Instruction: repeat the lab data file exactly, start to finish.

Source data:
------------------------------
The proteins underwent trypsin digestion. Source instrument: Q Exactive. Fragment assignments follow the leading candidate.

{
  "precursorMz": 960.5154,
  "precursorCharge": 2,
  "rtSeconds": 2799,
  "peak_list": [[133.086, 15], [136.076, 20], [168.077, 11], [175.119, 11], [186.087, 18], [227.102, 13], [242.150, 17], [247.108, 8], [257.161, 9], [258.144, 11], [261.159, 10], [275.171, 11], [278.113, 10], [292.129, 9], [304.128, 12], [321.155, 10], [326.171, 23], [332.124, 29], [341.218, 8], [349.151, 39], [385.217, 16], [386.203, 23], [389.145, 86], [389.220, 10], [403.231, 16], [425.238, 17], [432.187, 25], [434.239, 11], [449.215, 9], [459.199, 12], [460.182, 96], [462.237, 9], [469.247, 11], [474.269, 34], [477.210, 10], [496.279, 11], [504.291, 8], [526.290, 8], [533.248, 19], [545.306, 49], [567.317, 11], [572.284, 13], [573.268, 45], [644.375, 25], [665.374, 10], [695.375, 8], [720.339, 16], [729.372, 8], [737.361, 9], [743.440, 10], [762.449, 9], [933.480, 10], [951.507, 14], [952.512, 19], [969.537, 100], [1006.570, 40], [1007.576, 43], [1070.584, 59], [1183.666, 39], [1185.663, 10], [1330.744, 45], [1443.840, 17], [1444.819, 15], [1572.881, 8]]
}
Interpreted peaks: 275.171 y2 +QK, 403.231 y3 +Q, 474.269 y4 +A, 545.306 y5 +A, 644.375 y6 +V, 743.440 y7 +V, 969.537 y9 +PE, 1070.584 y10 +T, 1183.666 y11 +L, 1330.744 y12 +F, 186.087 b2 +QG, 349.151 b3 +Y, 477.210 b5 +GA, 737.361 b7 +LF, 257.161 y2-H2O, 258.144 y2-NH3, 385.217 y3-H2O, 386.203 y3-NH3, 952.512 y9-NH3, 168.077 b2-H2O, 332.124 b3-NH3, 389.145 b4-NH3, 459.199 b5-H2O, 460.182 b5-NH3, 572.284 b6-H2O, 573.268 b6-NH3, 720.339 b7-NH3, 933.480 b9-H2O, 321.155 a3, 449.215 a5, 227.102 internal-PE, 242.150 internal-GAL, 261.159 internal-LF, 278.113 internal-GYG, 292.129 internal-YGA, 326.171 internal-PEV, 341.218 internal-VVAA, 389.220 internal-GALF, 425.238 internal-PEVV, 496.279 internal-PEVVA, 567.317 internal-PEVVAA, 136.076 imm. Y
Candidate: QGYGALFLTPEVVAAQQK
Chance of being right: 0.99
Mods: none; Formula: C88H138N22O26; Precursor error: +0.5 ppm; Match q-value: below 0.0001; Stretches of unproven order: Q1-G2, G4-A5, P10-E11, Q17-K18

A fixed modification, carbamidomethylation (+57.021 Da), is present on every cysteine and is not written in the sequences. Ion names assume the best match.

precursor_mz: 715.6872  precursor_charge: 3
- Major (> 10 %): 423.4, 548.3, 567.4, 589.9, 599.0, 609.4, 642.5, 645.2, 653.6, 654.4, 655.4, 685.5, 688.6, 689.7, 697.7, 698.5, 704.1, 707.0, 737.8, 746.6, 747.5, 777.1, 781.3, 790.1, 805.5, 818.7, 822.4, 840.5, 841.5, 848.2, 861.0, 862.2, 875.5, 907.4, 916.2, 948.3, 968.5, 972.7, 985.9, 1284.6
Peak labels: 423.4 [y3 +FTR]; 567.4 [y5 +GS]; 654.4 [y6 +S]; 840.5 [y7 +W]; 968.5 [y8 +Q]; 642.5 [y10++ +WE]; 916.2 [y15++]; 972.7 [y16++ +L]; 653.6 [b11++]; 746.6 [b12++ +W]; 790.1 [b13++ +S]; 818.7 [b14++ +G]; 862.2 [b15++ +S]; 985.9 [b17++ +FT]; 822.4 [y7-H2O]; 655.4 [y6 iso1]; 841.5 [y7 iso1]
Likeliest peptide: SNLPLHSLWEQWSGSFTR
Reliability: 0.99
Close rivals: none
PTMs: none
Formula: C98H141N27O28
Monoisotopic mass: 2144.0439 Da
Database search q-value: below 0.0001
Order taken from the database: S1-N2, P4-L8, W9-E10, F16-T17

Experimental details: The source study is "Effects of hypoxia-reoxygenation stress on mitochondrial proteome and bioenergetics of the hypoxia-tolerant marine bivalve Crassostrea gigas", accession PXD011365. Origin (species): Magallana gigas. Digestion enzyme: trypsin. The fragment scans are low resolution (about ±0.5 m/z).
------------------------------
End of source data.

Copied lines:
The proteins underwent trypsin digestion. Source instrument: Q Exactive. Fragment assignments follow the leading candidate.

{
  "precursorMz": 960.5154,
  "precursorCharge": 2,
  "rtSeconds": 2799,
  "peak_list": [[133.086, 15], [136.076, 20], [168.077, 11], [175.119, 11], [186.087, 18], [227.102, 13], [242.150, 17], [247.108, 8], [257.161, 9], [258.144, 11], [261.159, 10], [275.171, 11], [278.113, 10], [292.129, 9], [304.128, 12], [321.155, 10], [326.171, 23], [332.124, 29], [341.218, 8], [349.151, 39], [385.217, 16], [386.203, 23], [389.145, 86], [389.220, 10], [403.231, 16], [425.238, 17], [432.187, 25], [434.239, 11], [449.215, 9], [459.199, 12], [460.182, 96], [462.237, 9], [469.247, 11], [474.269, 34], [477.210, 10], [496.279, 11], [504.291, 8], [526.290, 8], [533.248, 19], [545.306, 49], [567.317, 11], [572.284, 13], [573.268, 45], [644.375, 25], [665.374, 10], [695.375, 8], [720.339, 16], [729.372, 8], [737.361, 9], [743.440, 10], [762.449, 9], [933.480, 10], [951.507, 14], [952.512, 19], [969.537, 100], [1006.570, 40], [1007.576, 43], [1070.584, 59], [1183.666, 39], [1185.663, 10], [1330.744, 45], [1443.840, 17], [1444.819, 15], [1572.881, 8]]
}
Interpreted peaks: 275.171 y2 +QK, 403.231 y3 +Q, 474.269 y4 +A, 545.306 y5 +A, 644.375 y6 +V, 743.440 y7 +V, 969.537 y9 +PE, 1070.584 y10 +T, 1183.666 y11 +L, 1330.744 y12 +F, 186.087 b2 +QG, 349.151 b3 +Y, 477.210 b5 +GA, 737.361 b7 +LF, 257.161 y2-H2O, 258.144 y2-NH3, 385.217 y3-H2O, 386.203 y3-NH3, 952.512 y9-NH3, 168.077 b2-H2O, 332.124 b3-NH3, 389.145 b4-NH3, 459.199 b5-H2O, 460.182 b5-NH3, 572.284 b6-H2O, 573.268 b6-NH3, 720.339 b7-NH3, 933.480 b9-H2O, 321.155 a3, 449.215 a5, 227.102 internal-PE, 242.150 internal-GAL, 261.159 internal-LF, 278.113 internal-GYG, 292.129 internal-YGA, 326.171 internal-PEV, 341.218 internal-VVAA, 389.220 internal-GALF, 425.238 internal-PEVV, 496.279 internal-PEVVA, 567.317 internal-PEVVAA, 136.076 imm. Y
Candidate: QGYGALFLTPEVVAAQQK
Chance of being right: 0.99
Mods: none; Formula: C88H138N22O26; Precursor error: +0.5 ppm; Match q-value: below 0.0001; Stretches of unproven order: Q1-G2, G4-A5, P10-E11, Q17-K18

A fixed modification, carbamidomethylation (+57.021 Da), is present on every cysteine and is not written in the sequences. Ion names assume the best match.

precursor_mz: 715.6872  precursor_charge: 3
- Major (> 10 %): 423.4, 548.3, 567.4, 589.9, 599.0, 609.4, 642.5, 645.2, 653.6, 654.4, 655.4, 685.5, 688.6, 689.7, 697.7, 698.5, 704.1, 707.0, 737.8, 746.6, 747.5, 777.1, 781.3, 790.1, 805.5, 818.7, 822.4, 840.5, 841.5, 848.2, 861.0, 862.2, 875.5, 907.4, 916.2, 948.3, 968.5, 972.7, 985.9, 1284.6
Peak labels: 423.4 [y3 +FTR]; 567.4 [y5 +GS]; 654.4 [y6 +S]; 840.5 [y7 +W]; 968.5 [y8 +Q]; 642.5 [y10++ +WE]; 916.2 [y15++]; 972.7 [y16++ +L]; 653.6 [b11++]; 746.6 [b12++ +W]; 790.1 [b13++ +S]; 818.7 [b14++ +G]; 862.2 [b15++ +S]; 985.9 [b17++ +FT]; 822.4 [y7-H2O]; 655.4 [y6 iso1]; 841.5 [y7 iso1]
Likeliest peptide: SNLPLHSLWEQWSGSFTR
Reliability: 0.99
Close rivals: none
PTMs: none
Formula: C98H141N27O28
Monoisotopic mass: 2144.0439 Da
Database search q-value: below 0.0001
Order taken from the database: S1-N2, P4-L8, W9-E10, F16-T17

Experimental details: The source study is "Effects of hypoxia-reoxygenation stress on mitochondrial proteome and bioenergetics of the hypoxia-tolerant marine bivalve Crassostrea gigas", accession PXD011365. Origin (species): Magallana gigas. Digestion enzyme: trypsin. The fragment scans are low resolution (about ±0.5 m/z).